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Up to 80,000 Irish headed to Jamaica in the mid 1600s

How a huge Irish community came to be in Jamaica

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Up to 80,000 Irish headed to Jamaica in the mid 1600s

When most people think of the Irish diaspora, the 70 million Irish abroad , they instantly think of either the US or England.

Yet the Irish diaspora extends worldwide, and there are some truly remarkable and unexpected countries which boast of a staggeringly large Irish population.

Perhaps one of the greatest places to find your Irish heritage is Jamaica, if you have it there. Any many, surprisingly, do.

Rob Mullally, of popular diaspora website The Wild Geese, gives an intriguing account of just exactly how Irish people managed to wind up in Jamaica at an era that was centuries before the jet age.

It has something - unfortunately - to do with Oliver Cromwell, a man whose mere mention still sends shivers down Irish spines.

Cromwell was infamous for suppressing an Irish rebellion with savage and barbaric cruelty. It worked but he quelled the uprising with such violence that he earned himself the reputation as a savage.

It began in the year 1655 when Admiral Penn and General Venables, having failed miserably at taking Santo Domingo in Hispaniola, turned their attention to Jamaica, where the Spanish settlers put up only token resistance.

The settlers then fled to Cuba, freeing many of their African slaves, who took to the hills and became "Maroons," guerrilla fighters who wrote the book on tactics for bush warfare.
The English quickly captured Santiago De la Vega, the modern-day Spanish town, but they lacked workers to exploit their conquest.

Barbados and the Leeward Islands -- St. Lucia, St. Kitts, Monserrat -- were already under their dominion, and from them the new owners brought manpower to colonize Jamaica.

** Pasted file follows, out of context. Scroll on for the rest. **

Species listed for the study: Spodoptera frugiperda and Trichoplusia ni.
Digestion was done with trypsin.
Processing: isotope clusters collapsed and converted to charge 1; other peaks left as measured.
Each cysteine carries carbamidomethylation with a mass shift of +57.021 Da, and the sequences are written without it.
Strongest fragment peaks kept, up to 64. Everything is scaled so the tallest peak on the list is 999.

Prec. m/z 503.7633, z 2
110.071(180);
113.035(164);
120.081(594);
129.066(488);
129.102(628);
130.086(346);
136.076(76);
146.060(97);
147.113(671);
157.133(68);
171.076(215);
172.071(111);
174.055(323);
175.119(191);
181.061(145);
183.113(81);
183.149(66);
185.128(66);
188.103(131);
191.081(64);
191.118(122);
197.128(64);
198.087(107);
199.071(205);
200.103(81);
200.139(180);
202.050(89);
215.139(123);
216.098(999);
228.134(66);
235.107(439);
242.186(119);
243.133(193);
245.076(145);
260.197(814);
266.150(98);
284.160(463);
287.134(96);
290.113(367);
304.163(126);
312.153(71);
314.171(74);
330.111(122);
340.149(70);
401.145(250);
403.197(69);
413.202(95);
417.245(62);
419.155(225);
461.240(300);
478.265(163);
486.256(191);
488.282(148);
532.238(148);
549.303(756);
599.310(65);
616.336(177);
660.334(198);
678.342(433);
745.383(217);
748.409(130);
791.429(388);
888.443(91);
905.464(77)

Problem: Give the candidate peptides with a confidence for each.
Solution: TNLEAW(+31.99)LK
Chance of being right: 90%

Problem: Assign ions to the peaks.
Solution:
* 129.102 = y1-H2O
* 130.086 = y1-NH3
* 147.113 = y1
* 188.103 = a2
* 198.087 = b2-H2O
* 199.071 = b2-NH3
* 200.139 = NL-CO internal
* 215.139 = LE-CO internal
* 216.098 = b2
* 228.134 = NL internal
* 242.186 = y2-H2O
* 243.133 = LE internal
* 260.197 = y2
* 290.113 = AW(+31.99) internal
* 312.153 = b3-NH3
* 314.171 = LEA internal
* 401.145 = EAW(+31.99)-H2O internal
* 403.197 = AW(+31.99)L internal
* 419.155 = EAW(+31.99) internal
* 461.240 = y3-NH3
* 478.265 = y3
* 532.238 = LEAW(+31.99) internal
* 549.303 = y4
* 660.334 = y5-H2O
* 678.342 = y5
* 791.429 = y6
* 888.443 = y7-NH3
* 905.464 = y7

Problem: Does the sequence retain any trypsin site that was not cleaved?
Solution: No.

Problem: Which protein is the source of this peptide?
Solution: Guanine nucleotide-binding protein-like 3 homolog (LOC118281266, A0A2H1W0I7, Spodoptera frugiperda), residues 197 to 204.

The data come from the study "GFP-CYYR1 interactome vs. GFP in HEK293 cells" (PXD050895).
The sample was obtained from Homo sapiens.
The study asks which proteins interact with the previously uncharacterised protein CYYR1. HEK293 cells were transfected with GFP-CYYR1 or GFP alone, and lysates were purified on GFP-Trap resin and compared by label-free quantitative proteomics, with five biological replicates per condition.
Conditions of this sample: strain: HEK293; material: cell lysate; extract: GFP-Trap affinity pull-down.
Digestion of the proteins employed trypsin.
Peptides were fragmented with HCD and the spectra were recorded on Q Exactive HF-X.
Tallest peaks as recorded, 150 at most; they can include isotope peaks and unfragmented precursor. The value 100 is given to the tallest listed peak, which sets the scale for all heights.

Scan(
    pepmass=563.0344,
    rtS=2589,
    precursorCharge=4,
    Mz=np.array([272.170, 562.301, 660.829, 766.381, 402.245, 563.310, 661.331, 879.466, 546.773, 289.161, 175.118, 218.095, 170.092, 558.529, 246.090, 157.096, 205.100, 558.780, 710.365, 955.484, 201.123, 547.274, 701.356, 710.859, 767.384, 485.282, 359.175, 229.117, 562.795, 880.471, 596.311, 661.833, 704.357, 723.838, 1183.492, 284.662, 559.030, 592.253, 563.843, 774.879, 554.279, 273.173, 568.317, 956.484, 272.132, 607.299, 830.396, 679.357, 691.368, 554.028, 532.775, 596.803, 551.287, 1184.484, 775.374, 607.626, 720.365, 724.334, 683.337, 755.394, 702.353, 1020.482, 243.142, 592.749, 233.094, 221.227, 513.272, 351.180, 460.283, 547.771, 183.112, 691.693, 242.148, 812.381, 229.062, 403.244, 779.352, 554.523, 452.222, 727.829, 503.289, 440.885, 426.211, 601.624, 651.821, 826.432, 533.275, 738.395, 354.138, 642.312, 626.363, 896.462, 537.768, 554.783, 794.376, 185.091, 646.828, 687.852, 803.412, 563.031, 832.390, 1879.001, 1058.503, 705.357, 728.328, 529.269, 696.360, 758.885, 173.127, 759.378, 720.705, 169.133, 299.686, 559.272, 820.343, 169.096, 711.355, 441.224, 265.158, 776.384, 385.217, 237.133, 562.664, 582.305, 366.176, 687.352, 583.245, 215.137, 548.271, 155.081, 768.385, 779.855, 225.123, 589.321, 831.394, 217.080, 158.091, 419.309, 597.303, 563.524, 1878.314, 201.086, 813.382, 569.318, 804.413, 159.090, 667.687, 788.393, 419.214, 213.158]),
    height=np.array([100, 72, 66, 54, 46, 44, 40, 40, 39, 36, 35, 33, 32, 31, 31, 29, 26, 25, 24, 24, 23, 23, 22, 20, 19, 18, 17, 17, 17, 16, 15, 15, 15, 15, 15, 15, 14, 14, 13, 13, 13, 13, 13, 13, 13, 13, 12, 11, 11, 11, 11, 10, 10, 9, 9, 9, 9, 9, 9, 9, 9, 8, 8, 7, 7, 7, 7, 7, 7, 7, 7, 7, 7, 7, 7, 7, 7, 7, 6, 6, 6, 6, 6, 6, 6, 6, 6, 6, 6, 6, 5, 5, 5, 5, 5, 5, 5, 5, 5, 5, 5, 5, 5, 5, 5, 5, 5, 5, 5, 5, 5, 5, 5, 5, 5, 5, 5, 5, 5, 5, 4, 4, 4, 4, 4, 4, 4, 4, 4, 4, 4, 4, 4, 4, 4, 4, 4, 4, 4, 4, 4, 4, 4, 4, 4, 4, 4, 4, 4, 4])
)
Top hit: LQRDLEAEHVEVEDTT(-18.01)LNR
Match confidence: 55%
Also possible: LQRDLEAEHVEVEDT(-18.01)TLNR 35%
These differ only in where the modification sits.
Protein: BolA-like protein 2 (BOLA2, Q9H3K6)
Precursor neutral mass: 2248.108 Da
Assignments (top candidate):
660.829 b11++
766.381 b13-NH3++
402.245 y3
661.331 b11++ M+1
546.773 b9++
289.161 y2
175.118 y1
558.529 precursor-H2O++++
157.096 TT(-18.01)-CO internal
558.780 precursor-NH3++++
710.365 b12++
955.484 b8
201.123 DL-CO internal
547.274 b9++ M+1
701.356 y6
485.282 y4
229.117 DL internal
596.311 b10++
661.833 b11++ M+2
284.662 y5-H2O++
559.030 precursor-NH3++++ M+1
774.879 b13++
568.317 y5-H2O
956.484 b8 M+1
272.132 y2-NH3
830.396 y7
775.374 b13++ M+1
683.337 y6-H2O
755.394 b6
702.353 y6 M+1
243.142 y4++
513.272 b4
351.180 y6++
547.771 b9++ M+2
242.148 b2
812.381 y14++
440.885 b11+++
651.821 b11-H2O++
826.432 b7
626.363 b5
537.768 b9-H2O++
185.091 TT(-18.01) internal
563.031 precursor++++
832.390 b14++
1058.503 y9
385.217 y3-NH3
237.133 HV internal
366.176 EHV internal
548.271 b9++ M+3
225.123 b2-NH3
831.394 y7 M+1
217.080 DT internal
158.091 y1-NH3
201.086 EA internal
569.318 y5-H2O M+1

The vast majority of this first wave of immigrants was comprised of mostly young Irish men and women who were effectively slaves.

This was followed by the aftermath of Cromwell’s viscous suppression of the rebellion. In Cromwell’s own words: "the officers were knocked on the head, every tenth man of the soldiers killed and the rest shipped to Barbados.".

The official State papers at the time described the move in the following terms:  "it was a measure beneficial to Ireland, which was thus relieved of a population that might trouble the planters, and of great benefit to the sugar planters who desired the men and boys for their bondsmen and women and Irish girls in a country where they had only Maroon women and Negresses to solace them.".

From 1648 to 1655 over 12,000 Irish political prisoners were shipped to Barbados, which made up the second major influx of Irish to the island.

Numbers vary, but reliable estimates put the number of Irish shipped out at between 30,000 and 80,000 persons. In 1641, Ireland's population was 1,466,000. By 1652, it was down to just 616,000.

So that, in short, is how the Irish first wound up in Jamaica.

Obviously that was a great many centuries ago, but the Irish influx has still left an indelible lilt on the Jamaican accent, and many modern-day Irish visitors to the Ireland say that there’s something in the Jamaican accent which reminds them of home.

And although the Jamaican-Irish have long since inter-married so that the offspring of such couples if often not clearly Irish in accent or appearance, the Jamaican Irish retain a special affinity and connection to Ireland and the Irish which no amount of time can erase.

Famous Jamaican Irish include Alexander Bustamante, a Jamaican politician, and Claude McKay, a Jamaican writer and poet.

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